Dennis Quinn, Georgetown University; and Hans-Joachim Voth, MIT,
Free Flows, Limited Diversification: Openness and the Fall and Rise of Stock
Market Correlations, 1890-2001
Using a new dataset on capital account openness, Quinn and Voth investigate why equity return correlations changed over the last century. Based on a new, long-run dataset on capital account regulations in a group of 16 countries over the period 1890-2001, they show that correlations increase as financial markets are liberalized. These findings are robust to controlling for both the Forbes-Rigobon bias and global averages in equity return correlations. They test the robustness of their conclusions and show that greater synchronization of fundamentals is not the main cause of increasing correlations. These results imply that the home bias puzzle may be smaller than traditionally claimed.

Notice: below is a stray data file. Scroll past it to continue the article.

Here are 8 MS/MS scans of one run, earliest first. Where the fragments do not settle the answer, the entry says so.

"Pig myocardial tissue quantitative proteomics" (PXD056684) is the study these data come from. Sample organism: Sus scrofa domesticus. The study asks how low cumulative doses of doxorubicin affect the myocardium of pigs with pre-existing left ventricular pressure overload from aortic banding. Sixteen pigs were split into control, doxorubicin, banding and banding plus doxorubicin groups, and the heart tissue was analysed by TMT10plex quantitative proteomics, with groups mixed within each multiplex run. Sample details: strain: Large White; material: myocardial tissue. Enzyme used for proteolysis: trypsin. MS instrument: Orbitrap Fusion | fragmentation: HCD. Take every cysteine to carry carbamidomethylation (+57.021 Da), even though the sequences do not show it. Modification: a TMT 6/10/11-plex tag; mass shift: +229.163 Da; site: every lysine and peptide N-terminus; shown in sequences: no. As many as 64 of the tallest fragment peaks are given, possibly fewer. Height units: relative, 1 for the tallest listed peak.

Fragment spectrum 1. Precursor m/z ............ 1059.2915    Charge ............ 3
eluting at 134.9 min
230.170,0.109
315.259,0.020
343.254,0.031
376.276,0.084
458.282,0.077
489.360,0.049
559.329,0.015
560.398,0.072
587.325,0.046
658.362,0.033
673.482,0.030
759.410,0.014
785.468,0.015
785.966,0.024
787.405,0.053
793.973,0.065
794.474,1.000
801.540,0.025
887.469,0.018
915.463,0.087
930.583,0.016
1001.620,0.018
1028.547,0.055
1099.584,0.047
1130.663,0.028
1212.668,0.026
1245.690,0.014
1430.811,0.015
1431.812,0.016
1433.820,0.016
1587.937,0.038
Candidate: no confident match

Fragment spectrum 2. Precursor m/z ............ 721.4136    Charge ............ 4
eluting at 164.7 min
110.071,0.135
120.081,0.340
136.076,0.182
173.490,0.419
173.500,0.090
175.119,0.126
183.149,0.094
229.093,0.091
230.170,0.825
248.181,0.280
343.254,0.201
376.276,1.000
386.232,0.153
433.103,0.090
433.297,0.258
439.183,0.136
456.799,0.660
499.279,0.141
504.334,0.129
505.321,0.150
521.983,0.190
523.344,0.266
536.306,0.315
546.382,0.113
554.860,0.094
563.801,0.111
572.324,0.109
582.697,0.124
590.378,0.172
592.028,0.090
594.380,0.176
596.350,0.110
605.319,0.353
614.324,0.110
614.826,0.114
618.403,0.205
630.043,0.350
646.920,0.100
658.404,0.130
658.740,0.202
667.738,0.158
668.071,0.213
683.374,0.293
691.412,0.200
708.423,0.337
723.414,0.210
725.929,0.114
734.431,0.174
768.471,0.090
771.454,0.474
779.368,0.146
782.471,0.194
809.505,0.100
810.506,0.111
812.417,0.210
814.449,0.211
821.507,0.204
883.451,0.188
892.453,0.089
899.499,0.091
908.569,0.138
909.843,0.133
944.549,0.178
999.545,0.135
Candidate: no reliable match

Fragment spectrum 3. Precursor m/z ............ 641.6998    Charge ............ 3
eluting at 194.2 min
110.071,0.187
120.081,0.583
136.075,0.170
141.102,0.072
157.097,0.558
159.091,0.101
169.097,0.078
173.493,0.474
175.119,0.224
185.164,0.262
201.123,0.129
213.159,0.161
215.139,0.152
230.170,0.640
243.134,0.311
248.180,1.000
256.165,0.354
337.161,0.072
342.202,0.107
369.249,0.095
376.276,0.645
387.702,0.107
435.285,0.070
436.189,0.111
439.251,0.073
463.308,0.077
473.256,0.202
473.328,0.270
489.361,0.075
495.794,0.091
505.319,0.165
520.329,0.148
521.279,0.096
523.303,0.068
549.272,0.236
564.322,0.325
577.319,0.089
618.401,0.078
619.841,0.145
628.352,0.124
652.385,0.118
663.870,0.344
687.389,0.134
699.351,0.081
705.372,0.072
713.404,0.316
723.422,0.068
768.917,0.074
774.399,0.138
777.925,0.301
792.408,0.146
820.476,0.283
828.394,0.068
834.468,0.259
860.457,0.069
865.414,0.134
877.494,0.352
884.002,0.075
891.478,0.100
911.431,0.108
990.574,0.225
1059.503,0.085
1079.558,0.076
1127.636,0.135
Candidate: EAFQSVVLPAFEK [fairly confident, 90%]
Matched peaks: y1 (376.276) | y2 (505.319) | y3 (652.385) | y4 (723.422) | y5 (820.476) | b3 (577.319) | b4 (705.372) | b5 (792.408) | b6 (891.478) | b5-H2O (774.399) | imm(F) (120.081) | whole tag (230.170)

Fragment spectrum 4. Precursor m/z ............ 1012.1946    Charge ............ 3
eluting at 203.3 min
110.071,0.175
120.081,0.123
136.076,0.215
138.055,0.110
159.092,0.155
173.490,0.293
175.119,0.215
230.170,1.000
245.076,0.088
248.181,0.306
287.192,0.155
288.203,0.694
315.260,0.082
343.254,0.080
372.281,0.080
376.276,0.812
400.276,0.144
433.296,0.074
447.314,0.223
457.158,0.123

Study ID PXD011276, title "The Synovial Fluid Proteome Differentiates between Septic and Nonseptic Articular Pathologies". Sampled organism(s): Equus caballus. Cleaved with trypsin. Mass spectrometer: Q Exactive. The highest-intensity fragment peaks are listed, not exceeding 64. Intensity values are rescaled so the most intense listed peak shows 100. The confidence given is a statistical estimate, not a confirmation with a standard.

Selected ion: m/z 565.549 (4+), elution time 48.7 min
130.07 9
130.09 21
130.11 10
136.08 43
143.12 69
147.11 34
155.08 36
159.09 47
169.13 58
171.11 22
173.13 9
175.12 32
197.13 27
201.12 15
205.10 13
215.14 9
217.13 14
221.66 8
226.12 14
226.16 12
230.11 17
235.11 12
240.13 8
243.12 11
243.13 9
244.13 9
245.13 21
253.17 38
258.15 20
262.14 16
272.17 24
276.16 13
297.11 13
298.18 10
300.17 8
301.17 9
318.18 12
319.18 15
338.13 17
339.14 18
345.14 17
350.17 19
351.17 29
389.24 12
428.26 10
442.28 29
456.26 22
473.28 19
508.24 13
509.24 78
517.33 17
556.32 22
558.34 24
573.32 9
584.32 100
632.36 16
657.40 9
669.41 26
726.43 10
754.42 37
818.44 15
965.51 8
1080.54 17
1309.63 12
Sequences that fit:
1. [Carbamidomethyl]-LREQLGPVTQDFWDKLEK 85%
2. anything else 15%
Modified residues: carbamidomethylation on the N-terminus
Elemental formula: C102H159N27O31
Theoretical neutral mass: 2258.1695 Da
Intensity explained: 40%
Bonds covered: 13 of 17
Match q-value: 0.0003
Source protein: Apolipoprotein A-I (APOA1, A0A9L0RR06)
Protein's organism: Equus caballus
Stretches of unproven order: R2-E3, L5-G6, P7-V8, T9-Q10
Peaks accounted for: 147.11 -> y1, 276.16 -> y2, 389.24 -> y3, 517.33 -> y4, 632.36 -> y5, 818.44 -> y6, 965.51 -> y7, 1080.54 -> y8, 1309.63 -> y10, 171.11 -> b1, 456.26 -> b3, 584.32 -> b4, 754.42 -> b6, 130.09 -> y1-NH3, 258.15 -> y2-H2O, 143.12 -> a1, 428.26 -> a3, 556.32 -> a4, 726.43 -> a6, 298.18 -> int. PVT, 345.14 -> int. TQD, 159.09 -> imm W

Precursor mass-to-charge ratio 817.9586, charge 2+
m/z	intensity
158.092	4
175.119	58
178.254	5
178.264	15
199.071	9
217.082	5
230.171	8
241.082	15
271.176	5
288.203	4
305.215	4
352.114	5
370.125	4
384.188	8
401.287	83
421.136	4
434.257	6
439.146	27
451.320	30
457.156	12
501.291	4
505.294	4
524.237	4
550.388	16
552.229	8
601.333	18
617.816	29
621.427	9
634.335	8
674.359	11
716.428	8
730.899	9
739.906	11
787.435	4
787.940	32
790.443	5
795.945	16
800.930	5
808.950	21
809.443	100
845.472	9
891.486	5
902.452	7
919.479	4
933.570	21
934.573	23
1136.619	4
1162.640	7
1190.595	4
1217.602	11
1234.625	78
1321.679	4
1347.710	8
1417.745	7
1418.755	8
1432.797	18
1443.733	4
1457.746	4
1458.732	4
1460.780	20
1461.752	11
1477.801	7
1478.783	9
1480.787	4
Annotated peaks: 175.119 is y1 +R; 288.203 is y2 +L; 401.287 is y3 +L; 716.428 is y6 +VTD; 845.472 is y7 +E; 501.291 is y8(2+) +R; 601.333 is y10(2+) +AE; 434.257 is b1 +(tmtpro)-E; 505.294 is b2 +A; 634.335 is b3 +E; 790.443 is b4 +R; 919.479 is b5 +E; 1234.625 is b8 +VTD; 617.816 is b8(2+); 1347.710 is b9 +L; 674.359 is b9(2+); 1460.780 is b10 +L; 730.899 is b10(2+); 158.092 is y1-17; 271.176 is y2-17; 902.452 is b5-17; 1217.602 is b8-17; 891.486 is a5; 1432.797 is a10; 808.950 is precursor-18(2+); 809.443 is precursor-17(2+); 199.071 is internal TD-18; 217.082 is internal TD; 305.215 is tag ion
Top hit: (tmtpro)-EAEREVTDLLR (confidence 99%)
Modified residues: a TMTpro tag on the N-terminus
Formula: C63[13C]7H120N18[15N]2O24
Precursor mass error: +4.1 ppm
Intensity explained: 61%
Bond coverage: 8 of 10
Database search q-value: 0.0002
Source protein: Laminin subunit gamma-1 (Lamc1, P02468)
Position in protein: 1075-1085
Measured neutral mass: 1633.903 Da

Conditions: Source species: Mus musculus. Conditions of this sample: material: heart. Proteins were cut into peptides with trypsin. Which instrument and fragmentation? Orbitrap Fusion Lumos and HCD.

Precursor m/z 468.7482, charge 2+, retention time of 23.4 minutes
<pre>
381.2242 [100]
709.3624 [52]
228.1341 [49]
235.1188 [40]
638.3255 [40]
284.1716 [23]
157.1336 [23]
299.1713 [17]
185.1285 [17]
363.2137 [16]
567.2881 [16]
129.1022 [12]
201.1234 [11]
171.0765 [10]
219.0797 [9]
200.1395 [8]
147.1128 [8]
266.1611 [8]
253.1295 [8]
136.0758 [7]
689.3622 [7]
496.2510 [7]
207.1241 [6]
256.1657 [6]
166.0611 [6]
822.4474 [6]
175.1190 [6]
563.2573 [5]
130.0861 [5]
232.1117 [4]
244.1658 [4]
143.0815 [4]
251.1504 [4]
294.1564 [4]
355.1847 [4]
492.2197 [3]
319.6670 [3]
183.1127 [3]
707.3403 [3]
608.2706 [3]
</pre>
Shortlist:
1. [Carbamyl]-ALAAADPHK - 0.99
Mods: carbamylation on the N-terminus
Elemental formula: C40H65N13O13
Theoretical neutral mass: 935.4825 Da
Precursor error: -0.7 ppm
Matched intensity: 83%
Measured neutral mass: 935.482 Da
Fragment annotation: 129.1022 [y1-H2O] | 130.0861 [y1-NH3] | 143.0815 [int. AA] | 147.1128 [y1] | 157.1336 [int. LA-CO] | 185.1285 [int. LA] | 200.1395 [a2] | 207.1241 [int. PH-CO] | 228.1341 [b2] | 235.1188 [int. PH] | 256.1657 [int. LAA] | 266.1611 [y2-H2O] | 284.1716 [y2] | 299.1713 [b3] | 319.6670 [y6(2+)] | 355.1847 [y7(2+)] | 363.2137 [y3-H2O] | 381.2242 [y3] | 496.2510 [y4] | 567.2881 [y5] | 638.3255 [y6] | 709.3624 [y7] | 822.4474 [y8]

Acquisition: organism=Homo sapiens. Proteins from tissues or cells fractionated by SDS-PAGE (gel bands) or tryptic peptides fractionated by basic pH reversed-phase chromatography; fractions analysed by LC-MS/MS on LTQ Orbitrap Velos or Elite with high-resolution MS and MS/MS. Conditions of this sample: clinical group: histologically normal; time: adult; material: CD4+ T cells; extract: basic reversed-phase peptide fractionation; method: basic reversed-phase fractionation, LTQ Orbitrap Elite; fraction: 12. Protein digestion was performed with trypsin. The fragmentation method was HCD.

Marc Flandreau, Graduate Institute Geneva; Juan Flores, University of Geneva; Norbert Gaillard, Sciences Po.; and Sebastian Nieto, OECD,
The Default Puzzle: Underwriters and Sovereign Bond Markets 1815-2007
Flandreau, Flores, Gaillard, and Nieto provide a comparison of salient organizational features of primary markets for foreign government debt over the very long run. They focus on output, quality control, information provision, competition, pricing, charging and signaling. They find that the markets' set up experienced a radical transformation in the recent period and they interpret this as resulting from the rise of liability insurance provided by rating agencies. Underwriters have given up their former role as gatekeepers of liquidity and certification agencies to become aggressive competitors in a new speculative grade market.